can sound travel is space?

Everybody knows that sound cant travel through space, but is really valid? Here is my scenerio:

Given the size of a football field's length cubed, there are two objects at two opposing sides. the walls of the vacuum are nonexistent, so the only matter that exists are the two objects. Now if the Object A were to create a noise that were to be loud enough to be vibrate Object B on Earth, would there still be an affect in this theoretical vacuum?

Given that sound energy moves from one molecule to another, would this same energy from Object A travel to Object B to some affect event though the distance between the two in a vacuum is much greater than the distance between to molecules?

-
There are "sounds" in space, but not at "football field's length" scale. Interplanetary and interstellar space is not empty, there are dust, charged particles and other matter that can be viewed and treated as some sort of "gas", but only at quite large scales. It is just like there is no sound on Earth in air at scales less than $50$ nanometres --- mean free path (en.wikipedia.org/wiki/Mean_free_path) at normal conditions. –  Yrogirg Aug 14 '12 at 11:38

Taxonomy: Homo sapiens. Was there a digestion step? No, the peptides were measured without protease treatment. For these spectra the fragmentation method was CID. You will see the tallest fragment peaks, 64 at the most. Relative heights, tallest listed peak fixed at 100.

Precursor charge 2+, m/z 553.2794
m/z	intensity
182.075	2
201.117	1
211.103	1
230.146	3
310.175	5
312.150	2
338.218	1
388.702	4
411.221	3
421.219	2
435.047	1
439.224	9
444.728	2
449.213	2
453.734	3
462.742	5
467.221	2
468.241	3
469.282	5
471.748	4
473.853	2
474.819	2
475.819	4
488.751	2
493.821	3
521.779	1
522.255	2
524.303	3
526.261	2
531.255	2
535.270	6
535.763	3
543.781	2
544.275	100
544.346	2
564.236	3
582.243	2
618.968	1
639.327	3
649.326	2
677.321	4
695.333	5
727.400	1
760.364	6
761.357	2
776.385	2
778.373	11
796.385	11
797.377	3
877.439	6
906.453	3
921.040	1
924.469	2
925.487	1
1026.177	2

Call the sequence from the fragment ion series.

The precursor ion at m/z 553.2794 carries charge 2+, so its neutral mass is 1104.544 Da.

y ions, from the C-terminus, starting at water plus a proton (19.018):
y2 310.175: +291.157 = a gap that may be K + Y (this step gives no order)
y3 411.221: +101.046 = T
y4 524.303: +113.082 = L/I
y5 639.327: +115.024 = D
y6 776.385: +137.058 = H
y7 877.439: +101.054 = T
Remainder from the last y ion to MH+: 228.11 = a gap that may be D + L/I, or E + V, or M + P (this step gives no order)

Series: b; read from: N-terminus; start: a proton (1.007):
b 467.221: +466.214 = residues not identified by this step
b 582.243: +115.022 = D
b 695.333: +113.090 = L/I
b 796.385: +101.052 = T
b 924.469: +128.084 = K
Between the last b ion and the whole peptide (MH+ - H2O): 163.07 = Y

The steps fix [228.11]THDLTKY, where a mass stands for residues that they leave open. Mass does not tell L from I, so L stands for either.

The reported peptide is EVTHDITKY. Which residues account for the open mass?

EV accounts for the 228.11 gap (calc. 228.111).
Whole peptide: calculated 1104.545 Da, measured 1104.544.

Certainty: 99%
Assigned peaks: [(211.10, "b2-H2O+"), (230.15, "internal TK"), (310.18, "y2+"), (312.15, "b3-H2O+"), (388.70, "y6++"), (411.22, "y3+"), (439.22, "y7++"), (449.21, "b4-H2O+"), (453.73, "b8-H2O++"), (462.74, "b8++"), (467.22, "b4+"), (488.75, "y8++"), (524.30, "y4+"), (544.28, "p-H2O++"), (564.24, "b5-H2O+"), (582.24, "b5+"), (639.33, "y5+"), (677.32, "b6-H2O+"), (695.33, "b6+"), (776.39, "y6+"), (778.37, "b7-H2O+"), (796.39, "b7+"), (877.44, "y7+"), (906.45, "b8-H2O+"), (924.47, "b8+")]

@Yrogirg Sorry, but you misunderstood the concept, and the football reference is just a visual testing area –  SpicyWeenie Aug 15 '12 at 7:39
Volume (spatial and auditory) has nothing to do with whether sound can propagate in space. –  jpmc26 Dec 5 at 2:01